In this series of stuck/unstuck, contributors from Dancing at the Shame Prom on being ashamed, and how it connects to writing.
Victoria Zackheim is a creative across many genres: fiction, nonfiction, plays, television. She is a writer, teacher, editor and a 2010 San Francisco Library Laureate. Her book – as author or editor – include: The Bone Weaver, He Said What?: Women Write About Moments When Everything Changed, The Other Woman: Twenty-one Wives, Lovers, and Others Talk Openly About Sex, Deception, Love, and Betrayal, For Keeps: Women Tell the Truth About Their Bodies, Growing Older, and Acceptance, The Face in the Mirror: Writers Reflect on Their Dreams of Youth and the Reality of Age, and Exit Laughing: How We Use Humor to Take the Sting Out of Death. http://www.victoriazackheim.com/bio.htm
I said/asked: Shame is kind of sticky – as a concept and a something that we live with in our lives. The more we try to shake it, the more we’re reminded of it, and how we feel it, and that that we don’t like it. And then feeling stuck in it. However, much depth can come in writing from being with feelings that make us feel out of control–like shame. So how do we hold that close, while writing, and how do we tolerate the feelings we’ve so often tried to avoid? Because doing so can enable us to not only create, but to heal.
by Victoria Zackheim
Shame is one of those profound emotions that picks us up by the skin and shakes us until we bleed. In the case of writers, we bleed onto the page. In my writing courses, I tell my students that writing about that which we’ve spent a lifetime avoiding takes more than scratching the surface. Sure, we can get dirt under our nails, but isn’t that almost the same as avoiding the subject, with a glance in its direction? I urge my students to scratch…and then dig, using a sturdy shovel. When the ground is broken and a scattering of bones and sinew is exposed, it’s time to hop onto the five-ton excavator and exhume our history.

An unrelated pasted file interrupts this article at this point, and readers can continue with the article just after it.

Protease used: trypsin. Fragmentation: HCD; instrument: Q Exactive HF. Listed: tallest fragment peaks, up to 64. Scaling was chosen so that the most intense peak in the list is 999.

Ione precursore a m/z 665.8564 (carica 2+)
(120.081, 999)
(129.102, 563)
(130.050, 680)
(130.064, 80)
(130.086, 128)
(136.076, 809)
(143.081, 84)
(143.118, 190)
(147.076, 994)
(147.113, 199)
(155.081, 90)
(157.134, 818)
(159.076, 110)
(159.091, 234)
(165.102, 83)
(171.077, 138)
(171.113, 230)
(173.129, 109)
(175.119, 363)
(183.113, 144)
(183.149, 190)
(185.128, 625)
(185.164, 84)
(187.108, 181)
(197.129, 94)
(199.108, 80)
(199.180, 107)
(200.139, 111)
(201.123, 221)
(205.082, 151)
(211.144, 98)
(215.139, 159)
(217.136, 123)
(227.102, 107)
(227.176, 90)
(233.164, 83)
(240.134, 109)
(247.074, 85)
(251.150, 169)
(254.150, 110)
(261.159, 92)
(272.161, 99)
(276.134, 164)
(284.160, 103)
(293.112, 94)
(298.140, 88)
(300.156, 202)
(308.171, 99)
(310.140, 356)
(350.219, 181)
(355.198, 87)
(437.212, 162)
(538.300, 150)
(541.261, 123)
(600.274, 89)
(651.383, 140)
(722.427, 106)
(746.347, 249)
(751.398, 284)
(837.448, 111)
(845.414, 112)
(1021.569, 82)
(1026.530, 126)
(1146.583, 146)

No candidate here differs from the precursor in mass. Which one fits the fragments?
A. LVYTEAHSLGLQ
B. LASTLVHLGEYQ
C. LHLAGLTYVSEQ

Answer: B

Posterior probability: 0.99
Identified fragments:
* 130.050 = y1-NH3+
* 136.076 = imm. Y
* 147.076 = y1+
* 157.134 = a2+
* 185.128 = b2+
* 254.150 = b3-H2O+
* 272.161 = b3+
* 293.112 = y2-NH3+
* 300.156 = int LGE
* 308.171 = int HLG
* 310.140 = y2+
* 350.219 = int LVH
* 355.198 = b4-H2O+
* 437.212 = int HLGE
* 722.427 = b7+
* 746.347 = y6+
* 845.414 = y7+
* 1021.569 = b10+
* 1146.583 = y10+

How do we hold emotions close while writing? Perhaps the question is: how do we not? I can’t recall the experience of writing about something painful, moving, traumatic without feeling absolutely overwhelmed by the weight of those emotions. Difficult? Yes. Necessary? You bet. For me, writing what I fear most, what I’ve avoided the longest, softens those encapsulated stones in my heart, releases them, and allows them to feed my creativity and heal my soul. When I was asked to write for Dancing at the Shame Prom, I decided to explore an experience I suffered at age ten, at the hands of a particularly sadistic teacher. What she said, what she had the other students do, devastated me…and stayed with me for decades. The decision to tell my story was terrifying. The process of writing that scene—one that I’d never even shared with my parents—resulted in a weight gain and more than a few sleep-deprived nights. When the piece was finished, however, when I realized that I was going to make public one of my most painful moments, I was reminded yet again that digging into our pain and sharing it with others is a powerful step toward freedom. The fact that I exposed the bitch responsible for my shame only added to that sense of liberation.